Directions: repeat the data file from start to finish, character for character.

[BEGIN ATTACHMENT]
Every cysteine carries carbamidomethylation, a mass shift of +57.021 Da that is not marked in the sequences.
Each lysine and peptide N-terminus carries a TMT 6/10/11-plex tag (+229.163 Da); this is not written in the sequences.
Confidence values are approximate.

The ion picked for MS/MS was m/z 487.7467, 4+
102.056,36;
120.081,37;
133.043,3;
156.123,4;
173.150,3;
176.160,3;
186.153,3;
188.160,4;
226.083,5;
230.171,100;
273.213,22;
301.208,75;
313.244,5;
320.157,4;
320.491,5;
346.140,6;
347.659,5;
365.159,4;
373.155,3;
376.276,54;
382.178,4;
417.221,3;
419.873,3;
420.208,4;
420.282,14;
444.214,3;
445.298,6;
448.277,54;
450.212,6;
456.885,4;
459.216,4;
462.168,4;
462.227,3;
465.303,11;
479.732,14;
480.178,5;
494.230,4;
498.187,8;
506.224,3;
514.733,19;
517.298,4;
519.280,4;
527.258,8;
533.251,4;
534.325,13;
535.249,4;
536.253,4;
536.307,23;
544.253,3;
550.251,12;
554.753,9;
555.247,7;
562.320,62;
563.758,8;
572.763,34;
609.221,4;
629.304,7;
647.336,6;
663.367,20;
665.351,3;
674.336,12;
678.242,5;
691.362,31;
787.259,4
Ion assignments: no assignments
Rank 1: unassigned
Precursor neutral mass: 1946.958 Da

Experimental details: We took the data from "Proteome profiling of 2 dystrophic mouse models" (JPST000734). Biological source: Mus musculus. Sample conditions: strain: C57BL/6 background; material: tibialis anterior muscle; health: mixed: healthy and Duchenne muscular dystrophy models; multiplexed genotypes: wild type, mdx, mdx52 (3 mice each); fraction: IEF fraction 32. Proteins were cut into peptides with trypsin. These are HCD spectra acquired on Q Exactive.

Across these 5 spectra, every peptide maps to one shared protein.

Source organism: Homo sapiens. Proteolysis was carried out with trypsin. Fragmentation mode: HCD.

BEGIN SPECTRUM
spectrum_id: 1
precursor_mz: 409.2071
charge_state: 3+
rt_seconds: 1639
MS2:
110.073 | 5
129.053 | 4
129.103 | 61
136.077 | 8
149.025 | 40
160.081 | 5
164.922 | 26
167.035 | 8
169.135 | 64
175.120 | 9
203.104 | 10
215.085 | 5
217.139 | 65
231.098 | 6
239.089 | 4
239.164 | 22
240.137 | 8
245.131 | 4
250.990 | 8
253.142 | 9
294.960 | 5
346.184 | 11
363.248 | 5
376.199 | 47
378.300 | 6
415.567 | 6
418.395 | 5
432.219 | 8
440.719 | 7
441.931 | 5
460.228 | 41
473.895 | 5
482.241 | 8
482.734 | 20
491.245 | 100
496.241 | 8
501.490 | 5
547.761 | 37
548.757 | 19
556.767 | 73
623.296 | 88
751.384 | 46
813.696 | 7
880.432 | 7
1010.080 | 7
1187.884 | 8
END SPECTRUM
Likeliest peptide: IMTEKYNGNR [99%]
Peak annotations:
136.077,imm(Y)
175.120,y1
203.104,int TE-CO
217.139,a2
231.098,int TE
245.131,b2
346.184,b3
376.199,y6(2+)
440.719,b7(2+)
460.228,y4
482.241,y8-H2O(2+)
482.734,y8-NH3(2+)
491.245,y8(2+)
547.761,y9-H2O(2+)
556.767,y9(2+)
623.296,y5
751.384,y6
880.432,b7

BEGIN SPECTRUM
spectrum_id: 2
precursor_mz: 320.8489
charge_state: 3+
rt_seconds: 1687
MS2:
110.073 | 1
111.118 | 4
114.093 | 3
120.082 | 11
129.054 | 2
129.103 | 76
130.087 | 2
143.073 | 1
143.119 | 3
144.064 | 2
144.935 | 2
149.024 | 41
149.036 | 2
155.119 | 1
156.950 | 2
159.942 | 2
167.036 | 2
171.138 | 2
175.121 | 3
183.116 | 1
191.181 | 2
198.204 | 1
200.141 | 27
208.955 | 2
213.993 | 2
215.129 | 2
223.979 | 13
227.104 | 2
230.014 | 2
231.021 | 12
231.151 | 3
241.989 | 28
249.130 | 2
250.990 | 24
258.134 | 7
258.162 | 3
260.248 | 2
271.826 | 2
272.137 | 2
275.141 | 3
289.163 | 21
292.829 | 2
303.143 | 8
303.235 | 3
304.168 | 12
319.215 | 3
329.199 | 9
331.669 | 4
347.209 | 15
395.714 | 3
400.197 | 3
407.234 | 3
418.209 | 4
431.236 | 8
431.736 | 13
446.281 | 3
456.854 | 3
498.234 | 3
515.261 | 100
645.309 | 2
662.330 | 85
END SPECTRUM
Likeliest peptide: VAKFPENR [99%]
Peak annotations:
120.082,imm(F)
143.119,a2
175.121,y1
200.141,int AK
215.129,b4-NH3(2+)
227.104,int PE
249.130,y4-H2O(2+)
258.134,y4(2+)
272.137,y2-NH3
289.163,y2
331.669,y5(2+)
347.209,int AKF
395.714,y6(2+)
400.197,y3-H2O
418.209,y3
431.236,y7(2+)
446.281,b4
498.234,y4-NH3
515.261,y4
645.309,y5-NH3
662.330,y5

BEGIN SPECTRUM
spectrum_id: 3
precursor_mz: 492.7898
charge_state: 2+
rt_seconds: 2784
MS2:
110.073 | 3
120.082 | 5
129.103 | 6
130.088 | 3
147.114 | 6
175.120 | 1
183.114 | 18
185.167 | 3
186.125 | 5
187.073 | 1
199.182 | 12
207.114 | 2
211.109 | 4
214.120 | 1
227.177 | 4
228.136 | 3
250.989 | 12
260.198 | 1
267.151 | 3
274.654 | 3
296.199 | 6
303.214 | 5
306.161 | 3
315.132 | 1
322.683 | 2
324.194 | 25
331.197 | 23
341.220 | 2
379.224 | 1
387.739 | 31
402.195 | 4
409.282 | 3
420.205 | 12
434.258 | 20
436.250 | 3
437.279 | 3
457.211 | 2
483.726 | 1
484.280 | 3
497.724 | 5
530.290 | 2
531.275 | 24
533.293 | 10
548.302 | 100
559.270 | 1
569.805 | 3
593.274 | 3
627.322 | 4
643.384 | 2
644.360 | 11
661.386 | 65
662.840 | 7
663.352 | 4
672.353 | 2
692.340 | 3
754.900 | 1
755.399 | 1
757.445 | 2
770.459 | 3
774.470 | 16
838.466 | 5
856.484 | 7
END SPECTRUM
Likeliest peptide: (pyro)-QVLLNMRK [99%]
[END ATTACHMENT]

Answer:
Every cysteine carries carbamidomethylation, a mass shift of +57.021 Da that is not marked in the sequences.
Each lysine and peptide N-terminus carries a TMT 6/10/11-plex tag (+229.163 Da); this is not written in the sequences.
Confidence values are approximate.

The ion picked for MS/MS was m/z 487.7467, 4+
102.056,36;
120.081,37;
133.043,3;
156.123,4;
173.150,3;
176.160,3;
186.153,3;
188.160,4;
226.083,5;
230.171,100;
273.213,22;
301.208,75;
313.244,5;
320.157,4;
320.491,5;
346.140,6;
347.659,5;
365.159,4;
373.155,3;
376.276,54;
382.178,4;
417.221,3;
419.873,3;
420.208,4;
420.282,14;
444.214,3;
445.298,6;
448.277,54;
450.212,6;
456.885,4;
459.216,4;
462.168,4;
462.227,3;
465.303,11;
479.732,14;
480.178,5;
494.230,4;
498.187,8;
506.224,3;
514.733,19;
517.298,4;
519.280,4;
527.258,8;
533.251,4;
534.325,13;
535.249,4;
536.253,4;
536.307,23;
544.253,3;
550.251,12;
554.753,9;
555.247,7;
562.320,62;
563.758,8;
572.763,34;
609.221,4;
629.304,7;
647.336,6;
663.367,20;
665.351,3;
674.336,12;
678.242,5;
691.362,31;
787.259,4
Ion assignments: no assignments
Rank 1: unassigned
Precursor neutral mass: 1946.958 Da

Experimental details: We took the data from "Proteome profiling of 2 dystrophic mouse models" (JPST000734). Biological source: Mus musculus. Sample conditions: strain: C57BL/6 background; material: tibialis anterior muscle; health: mixed: healthy and Duchenne muscular dystrophy models; multiplexed genotypes: wild type, mdx, mdx52 (3 mice each); fraction: IEF fraction 32. Proteins were cut into peptides with trypsin. These are HCD spectra acquired on Q Exactive.

Across these 5 spectra, every peptide maps to one shared protein.

Source organism: Homo sapiens. Proteolysis was carried out with trypsin. Fragmentation mode: HCD.

BEGIN SPECTRUM
spectrum_id: 1
precursor_mz: 409.2071
charge_state: 3+
rt_seconds: 1639
MS2:
110.073 | 5
129.053 | 4
129.103 | 61
136.077 | 8
149.025 | 40
160.081 | 5
164.922 | 26
167.035 | 8
169.135 | 64
175.120 | 9
203.104 | 10
215.085 | 5
217.139 | 65
231.098 | 6
239.089 | 4
239.164 | 22
240.137 | 8
245.131 | 4
250.990 | 8
253.142 | 9
294.960 | 5
346.184 | 11
363.248 | 5
376.199 | 47
378.300 | 6
415.567 | 6
418.395 | 5
432.219 | 8
440.719 | 7
441.931 | 5
460.228 | 41
473.895 | 5
482.241 | 8
482.734 | 20
491.245 | 100
496.241 | 8
501.490 | 5
547.761 | 37
548.757 | 19
556.767 | 73
623.296 | 88
751.384 | 46
813.696 | 7
880.432 | 7
1010.080 | 7
1187.884 | 8
END SPECTRUM
Likeliest peptide: IMTEKYNGNR [99%]
Peak annotations:
136.077,imm(Y)
175.120,y1
203.104,int TE-CO
217.139,a2
231.098,int TE
245.131,b2
346.184,b3
376.199,y6(2+)
440.719,b7(2+)
460.228,y4
482.241,y8-H2O(2+)
482.734,y8-NH3(2+)
491.245,y8(2+)
547.761,y9-H2O(2+)
556.767,y9(2+)
623.296,y5
751.384,y6
880.432,b7

BEGIN SPECTRUM
spectrum_id: 2
precursor_mz: 320.8489
charge_state: 3+
rt_seconds: 1687
MS2:
110.073 | 1
111.118 | 4
114.093 | 3
120.082 | 11
129.054 | 2
129.103 | 76
130.087 | 2
143.073 | 1
143.119 | 3
144.064 | 2
144.935 | 2
149.024 | 41
149.036 | 2
155.119 | 1
156.950 | 2
159.942 | 2
167.036 | 2
171.138 | 2
175.121 | 3
183.116 | 1
191.181 | 2
198.204 | 1
200.141 | 27
208.955 | 2
213.993 | 2
215.129 | 2
223.979 | 13
227.104 | 2
230.014 | 2
231.021 | 12
231.151 | 3
241.989 | 28
249.130 | 2
250.990 | 24
258.134 | 7
258.162 | 3
260.248 | 2
271.826 | 2
272.137 | 2
275.141 | 3
289.163 | 21
292.829 | 2
303.143 | 8
303.235 | 3
304.168 | 12
319.215 | 3
329.199 | 9
331.669 | 4
347.209 | 15
395.714 | 3
400.197 | 3
407.234 | 3
418.209 | 4
431.236 | 8
431.736 | 13
446.281 | 3
456.854 | 3
498.234 | 3
515.261 | 100
645.309 | 2
662.330 | 85
END SPECTRUM
Likeliest peptide: VAKFPENR [99%]
Peak annotations:
120.082,imm(F)
143.119,a2
175.121,y1
200.141,int AK
215.129,b4-NH3(2+)
227.104,int PE
249.130,y4-H2O(2+)
258.134,y4(2+)
272.137,y2-NH3
289.163,y2
331.669,y5(2+)
347.209,int AKF
395.714,y6(2+)
400.197,y3-H2O
418.209,y3
431.236,y7(2+)
446.281,b4
498.234,y4-NH3
515.261,y4
645.309,y5-NH3
662.330,y5

BEGIN SPECTRUM
spectrum_id: 3
precursor_mz: 492.7898
charge_state: 2+
rt_seconds: 2784
MS2:
110.073 | 3
120.082 | 5
129.103 | 6
130.088 | 3
147.114 | 6
175.120 | 1
183.114 | 18
185.167 | 3
186.125 | 5
187.073 | 1
199.182 | 12
207.114 | 2
211.109 | 4
214.120 | 1
227.177 | 4
228.136 | 3
250.989 | 12
260.198 | 1
267.151 | 3
274.654 | 3
296.199 | 6
303.214 | 5
306.161 | 3
315.132 | 1
322.683 | 2
324.194 | 25
331.197 | 23
341.220 | 2
379.224 | 1
387.739 | 31
402.195 | 4
409.282 | 3
420.205 | 12
434.258 | 20
436.250 | 3
437.279 | 3
457.211 | 2
483.726 | 1
484.280 | 3
497.724 | 5
530.290 | 2
531.275 | 24
533.293 | 10
548.302 | 100
559.270 | 1
569.805 | 3
593.274 | 3
627.322 | 4
643.384 | 2
644.360 | 11
661.386 | 65
662.840 | 7
663.352 | 4
672.353 | 2
692.340 | 3
754.900 | 1
755.399 | 1
757.445 | 2
770.459 | 3
774.470 | 16
838.466 | 5
856.484 | 7
END SPECTRUM
Likeliest peptide: (pyro)-QVLLNMRK [99%]